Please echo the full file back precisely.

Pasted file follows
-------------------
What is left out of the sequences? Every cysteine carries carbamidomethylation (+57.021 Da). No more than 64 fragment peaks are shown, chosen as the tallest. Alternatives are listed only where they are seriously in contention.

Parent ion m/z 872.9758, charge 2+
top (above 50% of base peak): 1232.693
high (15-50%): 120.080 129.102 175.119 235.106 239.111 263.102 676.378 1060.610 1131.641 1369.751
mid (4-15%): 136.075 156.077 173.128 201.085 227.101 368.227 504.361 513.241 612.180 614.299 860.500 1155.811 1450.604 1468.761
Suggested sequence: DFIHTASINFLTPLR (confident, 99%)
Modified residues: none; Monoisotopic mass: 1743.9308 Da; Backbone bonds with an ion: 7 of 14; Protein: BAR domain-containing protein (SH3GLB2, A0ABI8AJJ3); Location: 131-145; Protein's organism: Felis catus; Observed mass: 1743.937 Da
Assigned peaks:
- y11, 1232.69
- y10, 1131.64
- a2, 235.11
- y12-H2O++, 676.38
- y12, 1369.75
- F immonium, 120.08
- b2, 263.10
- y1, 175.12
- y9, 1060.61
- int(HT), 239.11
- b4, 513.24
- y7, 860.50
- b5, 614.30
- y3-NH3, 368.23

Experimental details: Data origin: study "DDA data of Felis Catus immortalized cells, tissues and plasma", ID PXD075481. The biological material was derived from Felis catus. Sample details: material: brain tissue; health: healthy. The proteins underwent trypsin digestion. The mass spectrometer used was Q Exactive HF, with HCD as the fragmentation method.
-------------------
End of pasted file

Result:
What is left out of the sequences? Every cysteine carries carbamidomethylation (+57.021 Da). No more than 64 fragment peaks are shown, chosen as the tallest. Alternatives are listed only where they are seriously in contention.

Parent ion m/z 872.9758, charge 2+
top (above 50% of base peak): 1232.693
high (15-50%): 120.080 129.102 175.119 235.106 239.111 263.102 676.378 1060.610 1131.641 1369.751
mid (4-15%): 136.075 156.077 173.128 201.085 227.101 368.227 504.361 513.241 612.180 614.299 860.500 1155.811 1450.604 1468.761
Suggested sequence: DFIHTASINFLTPLR (confident, 99%)
Modified residues: none; Monoisotopic mass: 1743.9308 Da; Backbone bonds with an ion: 7 of 14; Protein: BAR domain-containing protein (SH3GLB2, A0ABI8AJJ3); Location: 131-145; Protein's organism: Felis catus; Observed mass: 1743.937 Da
Assigned peaks:
- y11, 1232.69
- y10, 1131.64
- a2, 235.11
- y12-H2O++, 676.38
- y12, 1369.75
- F immonium, 120.08
- b2, 263.10
- y1, 175.12
- y9, 1060.61
- int(HT), 239.11
- b4, 513.24
- y7, 860.50
- b5, 614.30
- y3-NH3, 368.23

Experimental details: Data origin: study "DDA data of Felis Catus immortalized cells, tissues and plasma", ID PXD075481. The biological material was derived from Felis catus. Sample details: material: brain tissue; health: healthy. The proteins underwent trypsin digestion. The mass spectrometer used was Q Exactive HF, with HCD as the fragmentation method.